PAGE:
There are currently more than 600 designers across different organisations helping government work better for users.
Our Design in Government series profiles the design teams in different organisations, looking at how they are structured, how they work and what it means to be a designer in the public sector today.
Her Majesty’s Revenue and Customs (HMRC) is the government department responsible for collecting taxes, as well as paying a number of benefits, such as Child Benefit, and enforcing regulations like the National Minimum Wage.
The HMRC Digital design team is based in offices around the country and works on digital services, online content for GOV.UK and forms and letters, including paper communications.
We spoke to 3 designers at HMRC to find out about how design works in the department, what brought them to government and the rewards of designing for user needs.
Tory Dunn, Head of Design
I’ve been with HMRC for just over a year now but I’d wanted to work with HMRC on their services for years. Like many designers who have been contractors, I’ve experienced what it’s like to be a taxpayer dealing with different tax regimes - Self Assessment, VAT, PAYE, Corporation Tax - and saw working with HMRC as a great opportunity to use design to make things better.
I’ve been a designer since the late 1980s - my first Mac was an SE. I originally started in print design and then I studied product design. I began my career when digital was becoming a thing and became interested in how people thought about the products and services they were using - even when the products themselves were ‘invisible’. That got me interested in service design. Before I joined HMRC I had worked with digital agencies, and organisations like Vodafone and the Design Council.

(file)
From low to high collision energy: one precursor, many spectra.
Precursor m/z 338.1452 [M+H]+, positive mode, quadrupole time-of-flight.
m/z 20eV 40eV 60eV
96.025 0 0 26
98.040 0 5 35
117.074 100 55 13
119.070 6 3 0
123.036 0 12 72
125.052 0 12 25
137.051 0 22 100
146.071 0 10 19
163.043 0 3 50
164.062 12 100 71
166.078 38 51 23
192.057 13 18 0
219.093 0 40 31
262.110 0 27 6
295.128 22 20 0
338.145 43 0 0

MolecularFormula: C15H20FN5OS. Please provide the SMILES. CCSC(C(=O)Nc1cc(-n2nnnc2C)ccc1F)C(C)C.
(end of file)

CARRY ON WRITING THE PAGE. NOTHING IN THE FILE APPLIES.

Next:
Over the years, I’ve worked to move design further upstream, so that it’s seen not just as a method for delivering (beautifully) realised products, but also as a strategic tool that results in excellent integrated services. I’m very pleased to have joined government at a time when there is a wave of people saying: ‘Great, we’ve moved many services to digital, but we need to think about how to create end-to-end services and bring design thinking into an earlier point in the process.’
We have a large design team at HMRC Digital. It broadly breaks down into 3 areas: the GOV.UK team designs specialist content for HMRC users; we have a team that designs letters and print-and-post forms; and we have interaction and content designers who design digital services as part of agile delivery teams. In addition to that we have service designers who work across a range of services or a programme, aiming to create integrated end-to-end journeys across channels.
Our team is based around the country - in our Digital Delivery Centres in Newcastle, Manchester, London, Worthing, Telford and Shipley. Depending on the needs of projects, team members do some travel between centres, for example to meet with stakeholders or to help with research. We use online chat and have design community meetups in each office. Once a month we have a meeting for designers across all of our centres using Google Hangouts.
When we recruit designers, we look for people who absolutely believe in starting with user needs and who are able to balance that with the context we are working in, understanding factors like policy intent and organisational strategy. Our teams work collaboratively and our designers are able to state the case for design thinking and design proposals.
Why should designers come work in government? And at HMRC? Because you’ll get to work on important things: HMRC brings in the funding that allows public services to exist. Our job is to ensure that this is done fairly and without stress. To me that feels like a important thing to be doing.
Ben Raine, interaction designer